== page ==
Could result in an attribute or tag name that is promoted as a standard by the localisation industry.

2.15 Indication of container size

Where fixed sizes are used for containers or objects (such as tables, table cells, frames, buffers, screens, images, etc.) a standard method should be used for indicating the dimensions of the container so that localisation tools can automatically recognise them.


This helps localisers ensure that content will fit as text expands in translation or if graphics need to be adapted.


Could result in an attribute or tag name that is promoted as a standard by the localisation industry.

2.16 Infinite naming scheme

Well-formed documents that are not associated with DTDs or schemas should not use element or attributes names that are dynamically created.


For example, the following XML excerpt which has automatically generated element names is not very conducive to localization because most translation tools will be unable to deal with it efficiently. This is because the translation tools do not know what the element represents, and therefore how to deal with it.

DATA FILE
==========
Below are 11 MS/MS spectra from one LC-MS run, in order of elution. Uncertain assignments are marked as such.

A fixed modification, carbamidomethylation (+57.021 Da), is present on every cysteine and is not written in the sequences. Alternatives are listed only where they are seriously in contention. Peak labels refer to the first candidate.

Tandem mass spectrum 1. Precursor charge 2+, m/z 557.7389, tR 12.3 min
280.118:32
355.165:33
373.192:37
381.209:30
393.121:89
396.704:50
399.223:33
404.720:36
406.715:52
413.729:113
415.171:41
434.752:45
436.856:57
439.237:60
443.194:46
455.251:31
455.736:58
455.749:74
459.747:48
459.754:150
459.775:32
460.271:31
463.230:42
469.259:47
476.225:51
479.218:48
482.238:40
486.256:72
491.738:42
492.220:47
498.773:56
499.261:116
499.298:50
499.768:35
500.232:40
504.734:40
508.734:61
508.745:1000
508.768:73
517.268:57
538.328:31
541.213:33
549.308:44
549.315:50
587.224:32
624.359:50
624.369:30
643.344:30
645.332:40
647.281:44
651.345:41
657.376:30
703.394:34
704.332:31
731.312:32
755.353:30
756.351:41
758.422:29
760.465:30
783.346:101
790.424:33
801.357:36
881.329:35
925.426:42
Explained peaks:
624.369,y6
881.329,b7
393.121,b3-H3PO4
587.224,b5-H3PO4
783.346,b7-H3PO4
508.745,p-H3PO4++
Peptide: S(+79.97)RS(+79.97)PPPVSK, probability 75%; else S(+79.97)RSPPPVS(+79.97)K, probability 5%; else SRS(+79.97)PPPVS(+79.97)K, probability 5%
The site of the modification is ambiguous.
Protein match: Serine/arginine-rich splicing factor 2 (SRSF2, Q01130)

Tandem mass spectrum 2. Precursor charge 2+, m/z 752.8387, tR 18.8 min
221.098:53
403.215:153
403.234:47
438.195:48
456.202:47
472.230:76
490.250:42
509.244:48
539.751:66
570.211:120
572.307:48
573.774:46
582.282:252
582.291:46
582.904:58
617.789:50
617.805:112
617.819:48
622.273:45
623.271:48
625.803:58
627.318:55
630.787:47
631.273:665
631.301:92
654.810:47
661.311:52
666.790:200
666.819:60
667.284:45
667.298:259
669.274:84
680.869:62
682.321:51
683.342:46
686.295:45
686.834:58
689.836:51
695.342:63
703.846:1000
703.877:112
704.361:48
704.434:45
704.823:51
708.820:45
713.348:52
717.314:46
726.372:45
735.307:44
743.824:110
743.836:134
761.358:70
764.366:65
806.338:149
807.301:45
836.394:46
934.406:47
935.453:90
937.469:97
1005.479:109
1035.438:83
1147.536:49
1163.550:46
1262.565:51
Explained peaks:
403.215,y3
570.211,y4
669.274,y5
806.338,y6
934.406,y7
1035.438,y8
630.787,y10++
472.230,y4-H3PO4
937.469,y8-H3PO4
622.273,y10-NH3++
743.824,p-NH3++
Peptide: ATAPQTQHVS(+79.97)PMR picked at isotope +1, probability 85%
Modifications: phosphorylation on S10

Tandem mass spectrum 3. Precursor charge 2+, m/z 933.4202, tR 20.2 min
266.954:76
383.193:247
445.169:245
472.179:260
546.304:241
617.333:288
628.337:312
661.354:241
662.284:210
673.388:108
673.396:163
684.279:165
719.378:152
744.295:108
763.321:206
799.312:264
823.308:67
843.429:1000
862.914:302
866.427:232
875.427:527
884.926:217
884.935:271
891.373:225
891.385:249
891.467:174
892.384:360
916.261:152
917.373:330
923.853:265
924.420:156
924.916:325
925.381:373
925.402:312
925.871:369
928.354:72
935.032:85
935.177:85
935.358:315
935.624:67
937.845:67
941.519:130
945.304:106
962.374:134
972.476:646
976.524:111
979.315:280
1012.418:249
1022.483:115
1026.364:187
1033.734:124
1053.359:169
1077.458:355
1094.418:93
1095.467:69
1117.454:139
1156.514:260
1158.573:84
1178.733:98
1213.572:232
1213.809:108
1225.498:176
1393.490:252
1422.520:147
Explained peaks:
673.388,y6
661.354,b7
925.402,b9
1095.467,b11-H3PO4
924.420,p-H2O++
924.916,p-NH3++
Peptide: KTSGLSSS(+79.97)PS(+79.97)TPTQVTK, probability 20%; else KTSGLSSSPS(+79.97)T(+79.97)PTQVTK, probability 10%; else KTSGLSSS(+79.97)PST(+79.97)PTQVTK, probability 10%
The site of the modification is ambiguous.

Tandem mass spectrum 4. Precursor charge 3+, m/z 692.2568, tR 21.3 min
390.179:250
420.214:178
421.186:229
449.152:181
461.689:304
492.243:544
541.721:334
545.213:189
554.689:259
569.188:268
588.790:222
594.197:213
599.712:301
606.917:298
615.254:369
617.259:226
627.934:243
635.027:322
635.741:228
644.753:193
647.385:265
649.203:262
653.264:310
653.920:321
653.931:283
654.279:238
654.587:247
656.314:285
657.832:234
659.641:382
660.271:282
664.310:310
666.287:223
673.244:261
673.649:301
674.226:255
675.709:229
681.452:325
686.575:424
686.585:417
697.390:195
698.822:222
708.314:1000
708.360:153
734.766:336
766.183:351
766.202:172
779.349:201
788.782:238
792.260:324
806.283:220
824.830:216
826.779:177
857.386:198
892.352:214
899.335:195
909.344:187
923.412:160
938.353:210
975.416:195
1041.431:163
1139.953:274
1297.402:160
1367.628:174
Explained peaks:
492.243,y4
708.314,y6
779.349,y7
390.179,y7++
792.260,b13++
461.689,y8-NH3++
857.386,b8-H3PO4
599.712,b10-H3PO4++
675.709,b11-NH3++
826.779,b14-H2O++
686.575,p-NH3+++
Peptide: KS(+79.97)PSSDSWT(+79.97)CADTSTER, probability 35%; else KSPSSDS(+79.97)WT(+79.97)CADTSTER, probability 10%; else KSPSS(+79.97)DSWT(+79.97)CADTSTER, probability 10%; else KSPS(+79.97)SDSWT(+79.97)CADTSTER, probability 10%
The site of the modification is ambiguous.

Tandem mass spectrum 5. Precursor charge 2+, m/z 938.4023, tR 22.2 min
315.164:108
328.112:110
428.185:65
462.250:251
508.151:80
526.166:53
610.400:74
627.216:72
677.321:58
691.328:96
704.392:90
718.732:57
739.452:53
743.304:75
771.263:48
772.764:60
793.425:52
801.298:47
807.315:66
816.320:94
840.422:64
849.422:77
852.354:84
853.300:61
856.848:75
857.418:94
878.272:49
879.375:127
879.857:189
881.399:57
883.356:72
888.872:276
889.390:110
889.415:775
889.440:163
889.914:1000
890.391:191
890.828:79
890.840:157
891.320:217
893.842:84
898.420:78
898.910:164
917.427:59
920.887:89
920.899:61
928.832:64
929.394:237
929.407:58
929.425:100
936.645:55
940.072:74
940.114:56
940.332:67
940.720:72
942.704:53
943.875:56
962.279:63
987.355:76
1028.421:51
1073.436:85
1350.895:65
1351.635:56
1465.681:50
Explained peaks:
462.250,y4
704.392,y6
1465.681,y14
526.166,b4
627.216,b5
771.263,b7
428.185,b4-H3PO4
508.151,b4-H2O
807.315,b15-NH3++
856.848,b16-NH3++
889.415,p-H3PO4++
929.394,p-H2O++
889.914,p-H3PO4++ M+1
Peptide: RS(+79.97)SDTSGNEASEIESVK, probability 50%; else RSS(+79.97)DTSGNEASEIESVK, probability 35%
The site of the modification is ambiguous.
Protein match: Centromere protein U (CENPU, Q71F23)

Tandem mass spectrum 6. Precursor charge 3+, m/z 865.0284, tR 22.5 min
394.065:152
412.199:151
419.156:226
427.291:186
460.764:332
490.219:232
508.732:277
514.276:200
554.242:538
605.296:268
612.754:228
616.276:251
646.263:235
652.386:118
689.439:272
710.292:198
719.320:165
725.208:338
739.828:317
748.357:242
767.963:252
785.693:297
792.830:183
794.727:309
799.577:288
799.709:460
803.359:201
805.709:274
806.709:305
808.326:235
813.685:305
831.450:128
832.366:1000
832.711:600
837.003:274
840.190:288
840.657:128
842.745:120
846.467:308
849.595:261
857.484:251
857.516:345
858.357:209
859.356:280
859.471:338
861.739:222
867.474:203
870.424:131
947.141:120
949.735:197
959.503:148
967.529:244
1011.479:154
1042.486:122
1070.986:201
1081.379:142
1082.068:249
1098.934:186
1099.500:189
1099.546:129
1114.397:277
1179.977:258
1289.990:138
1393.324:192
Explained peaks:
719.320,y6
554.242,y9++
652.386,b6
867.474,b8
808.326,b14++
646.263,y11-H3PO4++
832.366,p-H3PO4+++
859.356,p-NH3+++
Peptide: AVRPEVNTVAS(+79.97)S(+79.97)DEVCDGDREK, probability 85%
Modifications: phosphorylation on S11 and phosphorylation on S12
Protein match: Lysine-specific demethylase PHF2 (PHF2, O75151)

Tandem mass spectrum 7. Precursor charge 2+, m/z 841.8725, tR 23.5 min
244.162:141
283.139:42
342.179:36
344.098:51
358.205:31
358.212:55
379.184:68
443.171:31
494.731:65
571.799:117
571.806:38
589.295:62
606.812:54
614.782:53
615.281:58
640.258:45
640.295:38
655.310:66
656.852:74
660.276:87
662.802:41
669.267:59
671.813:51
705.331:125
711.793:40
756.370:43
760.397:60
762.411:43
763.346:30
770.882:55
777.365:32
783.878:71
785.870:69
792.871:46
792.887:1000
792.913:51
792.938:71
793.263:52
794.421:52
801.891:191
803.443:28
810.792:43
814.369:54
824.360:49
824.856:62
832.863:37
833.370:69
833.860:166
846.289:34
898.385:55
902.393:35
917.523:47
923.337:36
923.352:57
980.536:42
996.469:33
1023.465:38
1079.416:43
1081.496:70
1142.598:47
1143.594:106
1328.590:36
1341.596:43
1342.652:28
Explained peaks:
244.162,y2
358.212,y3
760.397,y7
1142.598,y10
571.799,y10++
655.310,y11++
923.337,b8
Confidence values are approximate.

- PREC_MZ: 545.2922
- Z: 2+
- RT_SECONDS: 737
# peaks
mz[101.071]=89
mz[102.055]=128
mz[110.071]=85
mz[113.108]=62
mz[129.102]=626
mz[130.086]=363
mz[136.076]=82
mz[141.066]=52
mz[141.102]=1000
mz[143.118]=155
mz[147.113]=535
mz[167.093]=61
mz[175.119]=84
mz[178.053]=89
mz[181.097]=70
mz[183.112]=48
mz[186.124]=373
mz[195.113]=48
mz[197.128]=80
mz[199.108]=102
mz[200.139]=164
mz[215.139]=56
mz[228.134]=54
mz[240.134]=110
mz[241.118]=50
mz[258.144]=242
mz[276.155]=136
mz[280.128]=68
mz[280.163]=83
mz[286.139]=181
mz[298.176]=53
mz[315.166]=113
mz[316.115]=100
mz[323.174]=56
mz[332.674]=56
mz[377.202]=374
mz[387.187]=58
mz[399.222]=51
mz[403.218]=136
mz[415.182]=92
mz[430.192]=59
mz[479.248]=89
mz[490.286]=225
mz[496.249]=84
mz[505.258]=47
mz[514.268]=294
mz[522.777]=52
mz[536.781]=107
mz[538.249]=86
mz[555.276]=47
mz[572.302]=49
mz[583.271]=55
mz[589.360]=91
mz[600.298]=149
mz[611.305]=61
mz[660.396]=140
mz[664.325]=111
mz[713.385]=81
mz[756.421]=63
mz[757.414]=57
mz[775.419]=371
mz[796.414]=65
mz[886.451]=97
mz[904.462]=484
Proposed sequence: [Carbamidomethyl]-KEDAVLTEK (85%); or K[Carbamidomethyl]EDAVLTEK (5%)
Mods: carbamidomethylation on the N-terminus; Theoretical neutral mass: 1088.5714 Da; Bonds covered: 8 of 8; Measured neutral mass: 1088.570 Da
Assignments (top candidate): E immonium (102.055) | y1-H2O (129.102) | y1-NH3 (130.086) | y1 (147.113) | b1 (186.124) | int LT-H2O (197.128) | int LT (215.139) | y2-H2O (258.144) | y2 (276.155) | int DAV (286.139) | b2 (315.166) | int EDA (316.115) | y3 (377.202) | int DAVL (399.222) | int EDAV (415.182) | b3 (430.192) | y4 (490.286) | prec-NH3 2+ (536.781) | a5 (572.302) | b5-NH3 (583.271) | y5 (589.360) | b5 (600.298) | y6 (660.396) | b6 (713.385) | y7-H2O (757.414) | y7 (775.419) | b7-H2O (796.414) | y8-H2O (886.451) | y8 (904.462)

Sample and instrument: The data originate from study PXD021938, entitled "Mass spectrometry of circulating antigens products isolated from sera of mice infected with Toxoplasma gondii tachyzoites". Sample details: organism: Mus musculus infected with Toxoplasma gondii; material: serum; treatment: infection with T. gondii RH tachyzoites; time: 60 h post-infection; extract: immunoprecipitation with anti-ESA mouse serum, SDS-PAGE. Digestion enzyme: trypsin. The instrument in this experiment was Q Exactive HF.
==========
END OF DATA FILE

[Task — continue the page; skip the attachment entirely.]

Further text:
<message001>Root path: </message001>
<message002>Display Options: </message002>

2.17 Allowed characters

Where repertoire restrictions apply, there should be a means of indicating the range of characters that can be used in a local version of a document.


For example, a document may contain UI strings for a firmware application where the character set is limited and allow only a small sub-set of Unicode.

2.18 Term identification

It should be possible to indicate that a given element or span of text is a term.


The capability to specify terms within the source content is of great interest for various translation and terminology-related tools. It facilitates, for example, the creation of glossaries and indexes, and allows terminology validation between source and target documents.


Could result in a set of attributes and tag names that is promoted as a standard by the localisation industry.

2.19 Inline and subflow elements

There should be a means of indicating whether an element is equivalent or not to a unit that will be used for automated translation processing. Some elements may contain other elements which are translation units in their own right.